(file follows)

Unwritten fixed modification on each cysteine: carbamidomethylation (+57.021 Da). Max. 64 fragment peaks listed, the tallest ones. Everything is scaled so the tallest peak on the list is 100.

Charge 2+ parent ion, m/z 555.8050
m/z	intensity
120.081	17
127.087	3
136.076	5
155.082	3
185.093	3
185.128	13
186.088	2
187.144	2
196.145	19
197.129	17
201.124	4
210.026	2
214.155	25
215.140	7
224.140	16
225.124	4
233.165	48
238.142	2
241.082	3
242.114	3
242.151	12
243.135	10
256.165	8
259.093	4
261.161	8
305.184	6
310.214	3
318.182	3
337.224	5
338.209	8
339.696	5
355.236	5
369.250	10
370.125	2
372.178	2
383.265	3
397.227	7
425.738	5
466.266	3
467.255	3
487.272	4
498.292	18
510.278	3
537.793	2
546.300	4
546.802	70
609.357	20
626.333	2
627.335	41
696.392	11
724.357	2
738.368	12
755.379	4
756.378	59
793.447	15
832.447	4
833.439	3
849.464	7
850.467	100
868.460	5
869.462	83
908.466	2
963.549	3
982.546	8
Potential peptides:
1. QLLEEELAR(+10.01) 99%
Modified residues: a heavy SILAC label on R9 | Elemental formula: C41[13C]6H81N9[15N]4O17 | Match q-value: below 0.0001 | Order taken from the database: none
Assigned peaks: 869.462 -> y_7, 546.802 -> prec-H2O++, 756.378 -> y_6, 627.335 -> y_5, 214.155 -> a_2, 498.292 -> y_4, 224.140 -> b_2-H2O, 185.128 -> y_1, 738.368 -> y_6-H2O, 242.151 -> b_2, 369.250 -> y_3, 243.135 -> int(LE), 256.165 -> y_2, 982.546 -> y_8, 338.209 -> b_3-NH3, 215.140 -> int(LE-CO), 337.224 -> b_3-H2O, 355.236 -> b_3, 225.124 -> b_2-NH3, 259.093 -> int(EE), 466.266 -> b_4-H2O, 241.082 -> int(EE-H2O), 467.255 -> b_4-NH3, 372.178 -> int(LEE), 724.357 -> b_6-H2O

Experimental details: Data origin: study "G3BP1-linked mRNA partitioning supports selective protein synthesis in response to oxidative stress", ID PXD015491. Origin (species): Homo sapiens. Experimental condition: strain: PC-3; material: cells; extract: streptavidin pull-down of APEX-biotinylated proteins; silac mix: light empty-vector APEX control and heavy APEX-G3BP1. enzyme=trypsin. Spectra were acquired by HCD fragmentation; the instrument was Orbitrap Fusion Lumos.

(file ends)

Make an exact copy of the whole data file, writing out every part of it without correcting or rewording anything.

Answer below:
Unwritten fixed modification on each cysteine: carbamidomethylation (+57.021 Da). Max. 64 fragment peaks listed, the tallest ones. Everything is scaled so the tallest peak on the list is 100.

Charge 2+ parent ion, m/z 555.8050
m/z	intensity
120.081	17
127.087	3
136.076	5
155.082	3
185.093	3
185.128	13
186.088	2
187.144	2
196.145	19
197.129	17
201.124	4
210.026	2
214.155	25
215.140	7
224.140	16
225.124	4
233.165	48
238.142	2
241.082	3
242.114	3
242.151	12
243.135	10
256.165	8
259.093	4
261.161	8
305.184	6
310.214	3
318.182	3
337.224	5
338.209	8
339.696	5
355.236	5
369.250	10
370.125	2
372.178	2
383.265	3
397.227	7
425.738	5
466.266	3
467.255	3
487.272	4
498.292	18
510.278	3
537.793	2
546.300	4
546.802	70
609.357	20
626.333	2
627.335	41
696.392	11
724.357	2
738.368	12
755.379	4
756.378	59
793.447	15
832.447	4
833.439	3
849.464	7
850.467	100
868.460	5
869.462	83
908.466	2
963.549	3
982.546	8
Potential peptides:
1. QLLEEELAR(+10.01) 99%
Modified residues: a heavy SILAC label on R9 | Elemental formula: C41[13C]6H81N9[15N]4O17 | Match q-value: below 0.0001 | Order taken from the database: none
Assigned peaks: 869.462 -> y_7, 546.802 -> prec-H2O++, 756.378 -> y_6, 627.335 -> y_5, 214.155 -> a_2, 498.292 -> y_4, 224.140 -> b_2-H2O, 185.128 -> y_1, 738.368 -> y_6-H2O, 242.151 -> b_2, 369.250 -> y_3, 243.135 -> int(LE), 256.165 -> y_2, 982.546 -> y_8, 338.209 -> b_3-NH3, 215.140 -> int(LE-CO), 337.224 -> b_3-H2O, 355.236 -> b_3, 225.124 -> b_2-NH3, 259.093 -> int(EE), 466.266 -> b_4-H2O, 241.082 -> int(EE-H2O), 467.255 -> b_4-NH3, 372.178 -> int(LEE), 724.357 -> b_6-H2O

Experimental details: Data origin: study "G3BP1-linked mRNA partitioning supports selective protein synthesis in response to oxidative stress", ID PXD015491. Origin (species): Homo sapiens. Experimental condition: strain: PC-3; material: cells; extract: streptavidin pull-down of APEX-biotinylated proteins; silac mix: light empty-vector APEX control and heavy APEX-G3BP1. enzyme=trypsin. Spectra were acquired by HCD fragmentation; the instrument was Orbitrap Fusion Lumos.